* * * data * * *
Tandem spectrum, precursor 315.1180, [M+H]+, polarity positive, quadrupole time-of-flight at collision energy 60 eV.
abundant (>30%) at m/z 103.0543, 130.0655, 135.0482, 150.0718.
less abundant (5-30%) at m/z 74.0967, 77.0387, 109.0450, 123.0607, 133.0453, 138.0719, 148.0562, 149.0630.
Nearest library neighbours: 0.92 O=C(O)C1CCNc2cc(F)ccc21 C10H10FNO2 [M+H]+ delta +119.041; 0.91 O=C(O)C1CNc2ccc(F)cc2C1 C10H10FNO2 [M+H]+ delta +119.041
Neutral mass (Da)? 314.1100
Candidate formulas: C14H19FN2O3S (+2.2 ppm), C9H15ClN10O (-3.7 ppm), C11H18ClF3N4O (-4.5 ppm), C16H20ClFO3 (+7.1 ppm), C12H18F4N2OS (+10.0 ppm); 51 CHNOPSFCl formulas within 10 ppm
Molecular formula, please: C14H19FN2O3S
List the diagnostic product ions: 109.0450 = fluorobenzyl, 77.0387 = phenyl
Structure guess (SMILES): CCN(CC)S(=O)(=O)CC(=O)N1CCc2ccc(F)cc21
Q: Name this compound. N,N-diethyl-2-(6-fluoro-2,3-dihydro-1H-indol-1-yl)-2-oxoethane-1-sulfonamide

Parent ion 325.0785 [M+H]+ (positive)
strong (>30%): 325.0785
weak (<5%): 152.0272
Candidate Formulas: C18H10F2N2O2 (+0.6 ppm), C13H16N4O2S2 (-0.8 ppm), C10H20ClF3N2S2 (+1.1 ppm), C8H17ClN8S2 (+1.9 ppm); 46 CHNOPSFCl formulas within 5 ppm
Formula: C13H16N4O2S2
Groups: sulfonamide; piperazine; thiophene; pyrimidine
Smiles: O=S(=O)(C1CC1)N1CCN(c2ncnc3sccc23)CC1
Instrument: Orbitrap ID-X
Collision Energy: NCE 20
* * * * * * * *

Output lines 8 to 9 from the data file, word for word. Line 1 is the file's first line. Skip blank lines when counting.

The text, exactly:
List the diagnostic product ions: 109.0450 = fluorobenzyl, 77.0387 = phenyl
Structure guess (SMILES): CCN(CC)S(=O)(=O)CC(=O)N1CCc2ccc(F)cc21